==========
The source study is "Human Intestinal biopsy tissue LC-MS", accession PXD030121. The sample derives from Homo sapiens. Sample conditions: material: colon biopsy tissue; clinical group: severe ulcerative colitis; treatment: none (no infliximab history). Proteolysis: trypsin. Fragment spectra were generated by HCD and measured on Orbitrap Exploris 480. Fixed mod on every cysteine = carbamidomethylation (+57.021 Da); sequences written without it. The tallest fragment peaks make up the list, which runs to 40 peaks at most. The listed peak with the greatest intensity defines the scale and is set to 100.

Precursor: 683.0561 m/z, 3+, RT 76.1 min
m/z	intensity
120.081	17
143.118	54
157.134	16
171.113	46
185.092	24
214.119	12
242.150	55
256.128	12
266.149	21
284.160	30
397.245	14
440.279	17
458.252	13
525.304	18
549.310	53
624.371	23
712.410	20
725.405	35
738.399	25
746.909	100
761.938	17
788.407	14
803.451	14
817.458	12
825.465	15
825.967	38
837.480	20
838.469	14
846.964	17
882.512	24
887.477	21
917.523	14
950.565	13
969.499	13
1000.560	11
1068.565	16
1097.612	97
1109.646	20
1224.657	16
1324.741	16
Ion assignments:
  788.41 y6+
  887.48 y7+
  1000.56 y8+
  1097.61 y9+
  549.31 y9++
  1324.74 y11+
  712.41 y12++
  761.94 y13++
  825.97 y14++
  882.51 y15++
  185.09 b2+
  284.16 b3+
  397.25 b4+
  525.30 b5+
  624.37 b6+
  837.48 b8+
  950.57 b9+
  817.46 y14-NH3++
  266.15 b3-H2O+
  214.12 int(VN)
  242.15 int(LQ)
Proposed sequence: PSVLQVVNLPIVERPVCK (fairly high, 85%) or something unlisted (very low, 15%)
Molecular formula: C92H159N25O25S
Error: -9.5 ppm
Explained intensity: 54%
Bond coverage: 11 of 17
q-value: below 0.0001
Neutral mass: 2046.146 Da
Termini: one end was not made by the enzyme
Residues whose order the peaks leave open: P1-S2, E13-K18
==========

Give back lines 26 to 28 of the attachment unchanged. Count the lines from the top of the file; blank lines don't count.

803.451	14
817.458	12
825.465	15